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Improve Your Mental Toughness with a Race Day Mantra

Route 66 Marathon

If you’ve been running for a while and are watching the miles rack up without a corresponding drop in your race times, the issue may be in your mind rather than your legs. While runners spend hours each week training their bodies, many neglect to train their minds. As the saying goes, running is 90 percent mental and 10 percent physical, so why don’t we focus more on our brains? One simple way to develop mental toughness and push yourself to race day glory is by developing a race day mantra.

So, what exactly is a race day mantra? By definition, a mantra is a word or phrase repeated over and over again to aid in concentration or focus. Shalane Flanagan has used phrases like “Run without any regrets” or “cold execution” during her races, while Sara Hall repeats “relax and roll” during marathons. A mantra is repeated, either internally or out loud, during the tough parts of a race when you need to dig deep. It is something to focus on that takes your mind off the pain in your legs while reminding you of your goals and driving you to the finish.

If you’ve ever tried to work on your mental toughness, you’re probably aware that it isn’t exactly easy. After all, there’s a reason most people skip it! Developing a race day mantra can be a great way to start building your mental strength, because while it may seem a little silly at first, it’s pretty easy to do.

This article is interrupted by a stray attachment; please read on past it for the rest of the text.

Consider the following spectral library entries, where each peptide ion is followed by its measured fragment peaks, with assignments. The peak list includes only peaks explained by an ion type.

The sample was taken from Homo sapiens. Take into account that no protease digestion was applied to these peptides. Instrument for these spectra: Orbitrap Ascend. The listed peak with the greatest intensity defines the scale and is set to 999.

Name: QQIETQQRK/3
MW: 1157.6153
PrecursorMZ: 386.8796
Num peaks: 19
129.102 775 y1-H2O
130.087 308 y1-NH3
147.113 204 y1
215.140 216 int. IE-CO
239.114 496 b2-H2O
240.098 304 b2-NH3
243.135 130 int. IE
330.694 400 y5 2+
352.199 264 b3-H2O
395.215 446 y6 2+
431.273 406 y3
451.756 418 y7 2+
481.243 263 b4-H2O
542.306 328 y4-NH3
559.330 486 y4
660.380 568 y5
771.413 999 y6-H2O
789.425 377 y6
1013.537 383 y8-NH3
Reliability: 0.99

If you’re struggling to develop a race or workout mantra of your own, try these tips:

  1. State your goal: What is your goal for the race or workout? It can be a time goal, a feeling, or simply to complete the distance – whatever you want! Think “I’m going to PR” or “I want to finish feeling strong.”
  2. Assess barriers to success: This is the part where you figure out what is stopping you from achieving your goal. Are you going out too fast and fading during the latter half of a race? Are you struggling with feeling of defeat when someone passes you? Maybe you get intimidated by the paces on your watch when you see them. Nail down exactly where you struggle.
  3. Develop a path forward: Perhaps your goal is to break 2 hours in the half marathon, which you stated in Step 1. You now know what is stopping you from achieving that goal, as you identified in Step 2. Now it’s time to determine what action you need to take to overcome the obstacles in Step 2. Maybe  you need to start the race slowly and gradually increase your pace, or perhaps taking pre-determined walk breaks to conserve energy would help. Whatever the case, determine a course of action and state it out loud.
  4. Find the action words: For ease of use, mantras should be short in order to be effective. Perhaps you start out with something like “I am strong. I need to keep my pace steady. I will not quit in the last three miles of this race.” Clearly, three sentences is a little long. This mantra could be whittled down to “I am strong, I can stay steady” and then to just “strong and steady,” reminding you of the action you need to take and your goal for the race.
  5. Mix it up: Not every race, workout, or training season has the same goal. By clearly stating your goal, assessing barriers to success, and developing a path forward, you can develop a mantra much faster than you might think. Try it and see how it changes your next race!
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